Does Reubens Accomplice's I Blame the Scenery Hold Up More Than a Decade Later?
If the rest of Reubens Accomplice's forthcoming Sons of Men sounds anything like "I'm Leaving," it's bound to be a great album.
In honor of the band's album release show at Crescent Ballroom tomorrow, I decided to give the band's 2001 release, I Blame the Scenery a few spins to see how it stands the test of more than a decade's time.
For starters, I'll give you a little context about myself. Even though I'm a native Phoenician, I haven't listened to Reubens Accomplice much. Yes, I know, blasphemy.
When I Blame the Scenery was released, I wasn't that interested in the pop- rock/emo subgenre of music. I was a little preoccupied with the whole (pop) punk thing, in case you couldn't tell from some of my previous Throwback Thursday posts. I really enjoyed Jimmy Eat World's Bleed American, but I didn't get much closer than that until I delved into bands like Jawbreaker and Sunny Day Real Estate a few years later.
Now that we've got that out of the way, I can write about I Blame the Scenery with a fresh 2012 perspective. Sure, it definitely sounds like it was recorded in the early '00s, but that's mostly due to its somewhat unrefined, yet authentic production and echoes of similar artists from the same time period. I hear bits of Knapsack, Sunny Day, and The Promise Ring in there, and that's a good thing. If I had known better as an early teen, I would have really enjoyed this record, especially songs with adorable lyrics like "We're Waking Up Kings."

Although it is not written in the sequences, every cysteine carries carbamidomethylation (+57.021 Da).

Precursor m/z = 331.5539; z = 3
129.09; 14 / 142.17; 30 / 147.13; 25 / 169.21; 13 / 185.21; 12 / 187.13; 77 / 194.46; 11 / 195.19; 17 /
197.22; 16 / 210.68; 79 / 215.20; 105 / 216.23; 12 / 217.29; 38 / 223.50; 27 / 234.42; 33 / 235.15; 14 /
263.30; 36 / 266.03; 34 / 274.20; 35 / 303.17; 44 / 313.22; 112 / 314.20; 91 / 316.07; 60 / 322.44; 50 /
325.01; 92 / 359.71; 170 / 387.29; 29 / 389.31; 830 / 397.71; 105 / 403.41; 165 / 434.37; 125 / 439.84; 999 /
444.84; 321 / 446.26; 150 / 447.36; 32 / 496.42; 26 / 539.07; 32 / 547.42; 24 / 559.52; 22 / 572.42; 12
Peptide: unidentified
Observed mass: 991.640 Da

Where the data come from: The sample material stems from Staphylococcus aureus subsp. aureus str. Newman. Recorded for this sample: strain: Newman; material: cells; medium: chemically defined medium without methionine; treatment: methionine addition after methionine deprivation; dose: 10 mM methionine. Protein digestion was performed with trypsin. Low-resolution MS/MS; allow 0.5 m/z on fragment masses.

Without knowing the release year, I probably could have figured it out easily, though I wouldn't be surprised if it came out in the last couple of years as a tip of the hat to the forerunners of emo -- not that Hot Topic/My Chemical Romance crap. The guitar rhythms stand out in an intricate Kinsella brothers (Cap'n Jazz) sense that isn't quite as chaotic as Joan of Arc, making Reubens Accomplice a little more Mike (Owen) than Tim.
Scenery is full of surprises: "We're Not as Big as we Feel" is standout track thanks to subtle horns and an infectiously catchy chorus. The story told in "Loop" is all too familiar, but the gorgeous instrumental intro seems to help take the sting out of being hung up on someone who doesn't feel the same way about you. The lyrics are laced with imagery, from Geppetto pulling the strings in "Oh My God" to the guy who acts like an arrogant movie star in "I Swear to Good You're God at This."
I Blame the Scenery is one of those albums that grows on your with every listen, so I suggest that if you're getting hooked like I am, you should go see the mystical Sasquatch band tomorrow night.
Reuben's Accomplice is scheduled to perform Friday, August 10, at Crescent Ballroom.